Strategic Thinking

By Alex Waldrop, President and CEO of the NTRA

Here is the situation.

Trillions in stock market value have disappeared.  Similarly, trillions in retirement savings are gone.  The nation’s credit markets are just beginning to recover from near-collapse.  Housing values are down.  College savings have been seriously eroded.  And the money companies need to make payroll has all but disappeared resulting in a 9.5% unemployment rate nationally (likely headed to 10% by year end). 

The Internet is destroying or redefining business models right and left.  Publishing is hurting.  Newspapers are near extinction.  Weekly and monthly periodicals are on the ropes.  Even network and cable television is looking over its shoulder at the possibility of competition from web based distribution platforms. 

Professional sports are seeing unprecedented declines.  Loss of advertizing and sponsorship dollars are hurting the seemingly invulnerable NFL as well as NASCAR, whose  business model is frequently touted as one that could resurrect horse racing.  Even new luxury sports venues like Yankee Stadium are having trouble filling seats.  

Closer to home figuratively speaking, 2009 YTD wagering on Thoroughbred horse racing is down 10.5% and purses paid to owners are down 5.6%.  In the Thoroughbred sales sector, 2008 gross sales of broodmares and weanlings were down 40% and 34%, respectively, and that trend appears to be continuing in 2009.  Stud fees (the life blood of many commercial breeders) are dropping to match declines in sales prices.  MEC is in bankruptcy.  Year-round racing circuits in California and Kentucky and elsewhere are in jeopardy. 

With all of this negative news, what should Thoroughbred racing do to emerge from this slump?  These are questions we will be asking ourselves over the next few weeks and months as we convene a meeting of the NTRA Board of Directors to discuss the strategic direction of the NTRA going forward.

Do me a favor.  Let me know what you think is the biggest single challenge facing Thoroughbred racing in the coming months and years.  And let me know how the industry in general and the NTRA in particular should address that challenge.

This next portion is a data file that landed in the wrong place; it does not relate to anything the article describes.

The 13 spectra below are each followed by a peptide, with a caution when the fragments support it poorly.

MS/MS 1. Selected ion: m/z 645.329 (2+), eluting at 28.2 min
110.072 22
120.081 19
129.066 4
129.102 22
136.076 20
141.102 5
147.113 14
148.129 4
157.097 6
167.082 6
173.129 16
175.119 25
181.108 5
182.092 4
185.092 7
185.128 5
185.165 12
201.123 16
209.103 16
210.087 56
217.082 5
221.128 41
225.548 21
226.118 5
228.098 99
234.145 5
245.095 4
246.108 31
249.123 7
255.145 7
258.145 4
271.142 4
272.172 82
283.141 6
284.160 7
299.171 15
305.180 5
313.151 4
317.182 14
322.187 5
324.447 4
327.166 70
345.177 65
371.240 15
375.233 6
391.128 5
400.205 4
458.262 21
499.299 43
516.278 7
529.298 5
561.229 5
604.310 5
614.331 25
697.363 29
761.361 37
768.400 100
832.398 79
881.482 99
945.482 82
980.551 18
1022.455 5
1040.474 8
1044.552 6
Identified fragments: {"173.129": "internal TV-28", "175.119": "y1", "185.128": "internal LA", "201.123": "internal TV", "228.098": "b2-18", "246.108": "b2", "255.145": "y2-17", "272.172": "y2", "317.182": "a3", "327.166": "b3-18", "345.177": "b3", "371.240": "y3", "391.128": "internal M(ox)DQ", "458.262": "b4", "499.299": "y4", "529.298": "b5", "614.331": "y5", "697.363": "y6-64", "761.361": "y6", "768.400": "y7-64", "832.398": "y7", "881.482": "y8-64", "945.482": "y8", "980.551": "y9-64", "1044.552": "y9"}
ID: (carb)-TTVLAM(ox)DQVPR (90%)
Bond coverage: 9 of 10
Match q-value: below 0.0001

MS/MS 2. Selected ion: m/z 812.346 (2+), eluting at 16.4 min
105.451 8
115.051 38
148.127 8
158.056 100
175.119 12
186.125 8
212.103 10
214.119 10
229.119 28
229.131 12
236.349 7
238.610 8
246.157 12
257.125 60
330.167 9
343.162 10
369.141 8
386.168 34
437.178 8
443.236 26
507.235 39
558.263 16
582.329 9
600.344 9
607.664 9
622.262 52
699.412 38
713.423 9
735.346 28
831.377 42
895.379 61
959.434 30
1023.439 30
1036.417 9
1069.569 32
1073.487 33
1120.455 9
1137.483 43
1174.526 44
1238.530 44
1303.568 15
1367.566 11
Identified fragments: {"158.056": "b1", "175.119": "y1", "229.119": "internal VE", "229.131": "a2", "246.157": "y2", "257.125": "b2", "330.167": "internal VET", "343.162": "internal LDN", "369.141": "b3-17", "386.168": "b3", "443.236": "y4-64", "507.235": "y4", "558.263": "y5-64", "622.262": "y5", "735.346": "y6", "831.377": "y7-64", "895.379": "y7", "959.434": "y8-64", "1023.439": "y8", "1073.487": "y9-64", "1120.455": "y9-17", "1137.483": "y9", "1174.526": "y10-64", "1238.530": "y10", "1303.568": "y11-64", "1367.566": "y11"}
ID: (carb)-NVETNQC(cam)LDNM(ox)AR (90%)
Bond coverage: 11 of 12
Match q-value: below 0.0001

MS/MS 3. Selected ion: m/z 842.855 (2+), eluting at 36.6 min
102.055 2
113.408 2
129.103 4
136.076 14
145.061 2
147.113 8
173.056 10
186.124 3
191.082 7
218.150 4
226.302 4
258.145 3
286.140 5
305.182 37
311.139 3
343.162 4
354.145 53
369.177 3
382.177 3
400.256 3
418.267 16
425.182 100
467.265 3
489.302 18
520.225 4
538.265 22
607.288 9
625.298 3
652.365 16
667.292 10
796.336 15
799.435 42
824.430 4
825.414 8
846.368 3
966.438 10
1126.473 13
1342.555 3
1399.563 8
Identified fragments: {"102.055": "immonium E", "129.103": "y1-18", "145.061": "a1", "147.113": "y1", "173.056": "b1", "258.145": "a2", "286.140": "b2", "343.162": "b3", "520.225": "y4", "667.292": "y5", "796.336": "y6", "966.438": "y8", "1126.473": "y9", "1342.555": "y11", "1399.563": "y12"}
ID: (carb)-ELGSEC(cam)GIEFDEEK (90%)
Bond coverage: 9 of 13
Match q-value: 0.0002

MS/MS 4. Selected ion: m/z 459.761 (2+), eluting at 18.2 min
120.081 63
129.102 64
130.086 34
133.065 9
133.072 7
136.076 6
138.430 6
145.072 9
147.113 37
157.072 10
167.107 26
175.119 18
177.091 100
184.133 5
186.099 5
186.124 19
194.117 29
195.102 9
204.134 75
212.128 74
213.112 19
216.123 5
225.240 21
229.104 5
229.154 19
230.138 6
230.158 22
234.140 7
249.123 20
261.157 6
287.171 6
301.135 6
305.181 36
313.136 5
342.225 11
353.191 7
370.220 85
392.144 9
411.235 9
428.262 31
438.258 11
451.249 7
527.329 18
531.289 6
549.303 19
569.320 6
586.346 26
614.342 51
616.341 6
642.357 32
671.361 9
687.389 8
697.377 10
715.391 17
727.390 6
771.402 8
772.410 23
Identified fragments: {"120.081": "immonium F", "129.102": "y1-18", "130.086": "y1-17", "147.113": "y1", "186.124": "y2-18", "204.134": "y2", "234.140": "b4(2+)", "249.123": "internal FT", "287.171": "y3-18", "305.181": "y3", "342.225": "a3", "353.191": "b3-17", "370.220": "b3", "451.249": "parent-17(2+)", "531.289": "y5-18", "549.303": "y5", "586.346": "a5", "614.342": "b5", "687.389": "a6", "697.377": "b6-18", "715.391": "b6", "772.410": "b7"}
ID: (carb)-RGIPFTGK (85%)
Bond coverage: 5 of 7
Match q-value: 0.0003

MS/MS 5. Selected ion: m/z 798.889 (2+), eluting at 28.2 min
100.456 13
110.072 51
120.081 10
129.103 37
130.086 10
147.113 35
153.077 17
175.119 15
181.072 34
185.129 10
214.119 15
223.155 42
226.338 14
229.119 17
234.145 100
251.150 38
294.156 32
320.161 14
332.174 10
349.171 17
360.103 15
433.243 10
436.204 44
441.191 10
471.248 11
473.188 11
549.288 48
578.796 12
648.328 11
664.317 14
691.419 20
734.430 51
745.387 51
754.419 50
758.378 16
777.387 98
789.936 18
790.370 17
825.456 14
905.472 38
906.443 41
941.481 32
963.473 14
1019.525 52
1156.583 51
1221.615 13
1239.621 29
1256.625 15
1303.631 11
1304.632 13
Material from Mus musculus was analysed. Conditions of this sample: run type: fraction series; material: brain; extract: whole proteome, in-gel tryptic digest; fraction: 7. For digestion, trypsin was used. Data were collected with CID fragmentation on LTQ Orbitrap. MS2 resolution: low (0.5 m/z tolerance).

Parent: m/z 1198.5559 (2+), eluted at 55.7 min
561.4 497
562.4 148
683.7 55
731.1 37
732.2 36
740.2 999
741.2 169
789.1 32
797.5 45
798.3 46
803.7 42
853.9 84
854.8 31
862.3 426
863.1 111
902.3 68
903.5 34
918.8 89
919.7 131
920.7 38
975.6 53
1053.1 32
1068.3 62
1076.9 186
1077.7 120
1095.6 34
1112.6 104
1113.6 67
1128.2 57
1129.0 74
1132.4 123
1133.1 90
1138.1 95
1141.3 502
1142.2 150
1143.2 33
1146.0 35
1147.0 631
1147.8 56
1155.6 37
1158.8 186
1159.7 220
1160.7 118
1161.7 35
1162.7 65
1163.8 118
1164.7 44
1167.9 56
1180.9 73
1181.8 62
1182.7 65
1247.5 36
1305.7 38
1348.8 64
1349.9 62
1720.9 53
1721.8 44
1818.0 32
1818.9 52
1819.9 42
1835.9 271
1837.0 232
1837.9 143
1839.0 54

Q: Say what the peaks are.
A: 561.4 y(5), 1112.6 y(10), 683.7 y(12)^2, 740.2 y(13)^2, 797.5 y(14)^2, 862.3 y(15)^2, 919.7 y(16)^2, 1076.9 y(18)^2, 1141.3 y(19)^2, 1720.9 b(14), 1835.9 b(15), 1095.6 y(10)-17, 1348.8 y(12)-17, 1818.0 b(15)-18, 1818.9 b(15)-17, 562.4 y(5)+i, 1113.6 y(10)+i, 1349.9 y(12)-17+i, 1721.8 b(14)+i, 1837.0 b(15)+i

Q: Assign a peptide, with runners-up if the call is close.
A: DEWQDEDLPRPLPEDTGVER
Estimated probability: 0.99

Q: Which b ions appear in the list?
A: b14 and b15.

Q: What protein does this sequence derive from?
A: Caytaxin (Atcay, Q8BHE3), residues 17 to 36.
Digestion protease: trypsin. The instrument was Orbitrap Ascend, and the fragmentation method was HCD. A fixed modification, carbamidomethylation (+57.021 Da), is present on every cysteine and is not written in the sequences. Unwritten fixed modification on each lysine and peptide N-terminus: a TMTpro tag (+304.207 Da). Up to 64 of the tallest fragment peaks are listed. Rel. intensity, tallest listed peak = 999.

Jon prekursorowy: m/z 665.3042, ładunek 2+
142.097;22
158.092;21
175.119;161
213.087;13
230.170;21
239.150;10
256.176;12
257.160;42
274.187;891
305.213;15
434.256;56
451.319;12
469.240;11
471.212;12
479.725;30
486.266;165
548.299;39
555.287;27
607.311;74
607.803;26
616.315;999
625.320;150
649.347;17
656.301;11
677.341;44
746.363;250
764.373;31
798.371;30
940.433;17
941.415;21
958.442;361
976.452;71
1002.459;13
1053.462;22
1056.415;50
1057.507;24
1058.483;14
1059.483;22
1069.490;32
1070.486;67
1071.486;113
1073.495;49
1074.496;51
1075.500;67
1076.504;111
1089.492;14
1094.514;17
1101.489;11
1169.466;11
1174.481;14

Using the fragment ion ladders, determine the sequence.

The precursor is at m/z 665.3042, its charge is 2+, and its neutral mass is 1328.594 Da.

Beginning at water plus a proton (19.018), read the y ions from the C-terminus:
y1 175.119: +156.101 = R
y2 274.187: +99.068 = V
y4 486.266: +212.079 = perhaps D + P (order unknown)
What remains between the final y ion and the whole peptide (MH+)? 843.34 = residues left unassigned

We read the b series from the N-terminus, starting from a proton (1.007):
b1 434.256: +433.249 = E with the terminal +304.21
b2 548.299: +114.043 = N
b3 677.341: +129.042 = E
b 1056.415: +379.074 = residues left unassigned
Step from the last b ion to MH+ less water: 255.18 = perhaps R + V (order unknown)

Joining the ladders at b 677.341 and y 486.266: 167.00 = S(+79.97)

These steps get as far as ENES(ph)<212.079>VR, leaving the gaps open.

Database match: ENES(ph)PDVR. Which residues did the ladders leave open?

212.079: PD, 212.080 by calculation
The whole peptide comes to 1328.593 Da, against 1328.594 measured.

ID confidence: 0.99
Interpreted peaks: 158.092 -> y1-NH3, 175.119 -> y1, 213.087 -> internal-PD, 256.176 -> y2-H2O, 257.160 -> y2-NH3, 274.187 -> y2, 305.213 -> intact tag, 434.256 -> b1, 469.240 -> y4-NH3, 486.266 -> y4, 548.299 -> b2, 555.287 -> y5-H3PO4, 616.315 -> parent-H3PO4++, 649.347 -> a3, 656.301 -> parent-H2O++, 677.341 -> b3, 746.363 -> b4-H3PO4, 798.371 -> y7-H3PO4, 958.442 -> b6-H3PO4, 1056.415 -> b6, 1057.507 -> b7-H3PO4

As you consider my request, keep the following industry strengths in mind.  Unlike most other forms of gambling, pari-mutuel wagering on horse racing is widely accepted by the public.    Because our business model is built almost exclusively on wagering revenue, we are not as vulnerable to the declines in advertising and sponsorships that are negatively affecting other sports businesses at the present time.  We have a well developed Internet presence with numerous legal on line wagering platforms operating on a nationwide basis and a very active network of bloggers and social networking sites. Our biggest event, the Triple Crown, is hugely popular with core and casual fans, and our end of the year Championship, the Breeders’ Cup, has global allure.  Finally, our equine athletes are extremely appealing to almost every demographic segment.  

One other advantage of racing’s much-maligned decentralized, egalitarian business model is the ability of fans like you to have a meaningful say in its future.  After all, it was you, the fans, who led to the formation of the NTRA Safety and Integrity Alliance.  The Alliance is already making significant progress toward the goal of implementing safety and integrity standards on a uniform, nationwide basis.   Once again, this is your chance to help shape our future.  Let me hear from you.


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